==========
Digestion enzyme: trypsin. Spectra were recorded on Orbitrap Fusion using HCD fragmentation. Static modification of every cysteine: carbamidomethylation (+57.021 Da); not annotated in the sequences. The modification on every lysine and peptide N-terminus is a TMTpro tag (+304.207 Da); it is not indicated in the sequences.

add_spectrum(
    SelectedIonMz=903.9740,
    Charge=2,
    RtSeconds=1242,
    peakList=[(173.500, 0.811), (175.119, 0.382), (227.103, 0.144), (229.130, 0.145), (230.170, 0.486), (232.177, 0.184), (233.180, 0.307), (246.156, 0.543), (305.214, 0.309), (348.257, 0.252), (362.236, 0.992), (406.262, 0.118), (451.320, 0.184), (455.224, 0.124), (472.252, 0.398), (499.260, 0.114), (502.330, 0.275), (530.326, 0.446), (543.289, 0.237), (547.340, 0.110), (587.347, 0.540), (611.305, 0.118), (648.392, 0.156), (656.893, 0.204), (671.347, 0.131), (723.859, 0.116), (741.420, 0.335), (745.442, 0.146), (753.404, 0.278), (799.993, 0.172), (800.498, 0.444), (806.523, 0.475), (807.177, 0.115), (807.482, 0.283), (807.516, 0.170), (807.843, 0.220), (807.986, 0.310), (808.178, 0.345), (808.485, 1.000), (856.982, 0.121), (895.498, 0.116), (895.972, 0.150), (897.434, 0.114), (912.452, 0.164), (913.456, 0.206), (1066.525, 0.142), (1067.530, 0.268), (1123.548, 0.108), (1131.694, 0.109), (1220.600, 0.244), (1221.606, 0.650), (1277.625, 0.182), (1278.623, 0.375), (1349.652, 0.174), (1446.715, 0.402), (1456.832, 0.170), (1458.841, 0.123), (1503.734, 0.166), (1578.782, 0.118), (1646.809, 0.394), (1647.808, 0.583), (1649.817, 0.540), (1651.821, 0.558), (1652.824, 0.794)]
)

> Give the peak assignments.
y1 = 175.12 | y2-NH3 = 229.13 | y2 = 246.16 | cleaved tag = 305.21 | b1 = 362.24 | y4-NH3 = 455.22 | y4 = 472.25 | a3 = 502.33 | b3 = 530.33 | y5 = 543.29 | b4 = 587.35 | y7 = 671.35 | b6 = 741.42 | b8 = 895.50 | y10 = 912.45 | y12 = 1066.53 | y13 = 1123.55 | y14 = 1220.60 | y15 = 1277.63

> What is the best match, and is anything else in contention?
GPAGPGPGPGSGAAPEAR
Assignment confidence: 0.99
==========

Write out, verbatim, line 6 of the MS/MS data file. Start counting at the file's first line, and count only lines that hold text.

    peakList=[(173.500, 0.811), (175.119, 0.382), (227.103, 0.144), (229.130, 0.145), (230.170, 0.486), (232.177, 0.184), (233.180, 0.307), (246.156, 0.543), (305.214, 0.309), (348.257, 0.252), (362.236, 0.992), (406.262, 0.118), (451.320, 0.184), (455.224, 0.124), (472.252, 0.398), (499.260, 0.114), (502.330, 0.275), (530.326, 0.446), (543.289, 0.237), (547.340, 0.110), (587.347, 0.540), (611.305, 0.118), (648.392, 0.156), (656.893, 0.204), (671.347, 0.131), (723.859, 0.116), (741.420, 0.335), (745.442, 0.146), (753.404, 0.278), (799.993, 0.172), (800.498, 0.444), (806.523, 0.475), (807.177, 0.115), (807.482, 0.283), (807.516, 0.170), (807.843, 0.220), (807.986, 0.310), (808.178, 0.345), (808.485, 1.000), (856.982, 0.121), (895.498, 0.116), (895.972, 0.150), (897.434, 0.114), (912.452, 0.164), (913.456, 0.206), (1066.525, 0.142), (1067.530, 0.268), (1123.548, 0.108), (1131.694, 0.109), (1220.600, 0.244), (1221.606, 0.650), (1277.625, 0.182), (1278.623, 0.375), (1349.652, 0.174), (1446.715, 0.402), (1456.832, 0.170), (1458.841, 0.123), (1503.734, 0.166), (1578.782, 0.118), (1646.809, 0.394), (1647.808, 0.583), (1649.817, 0.540), (1651.821, 0.558), (1652.824, 0.794)]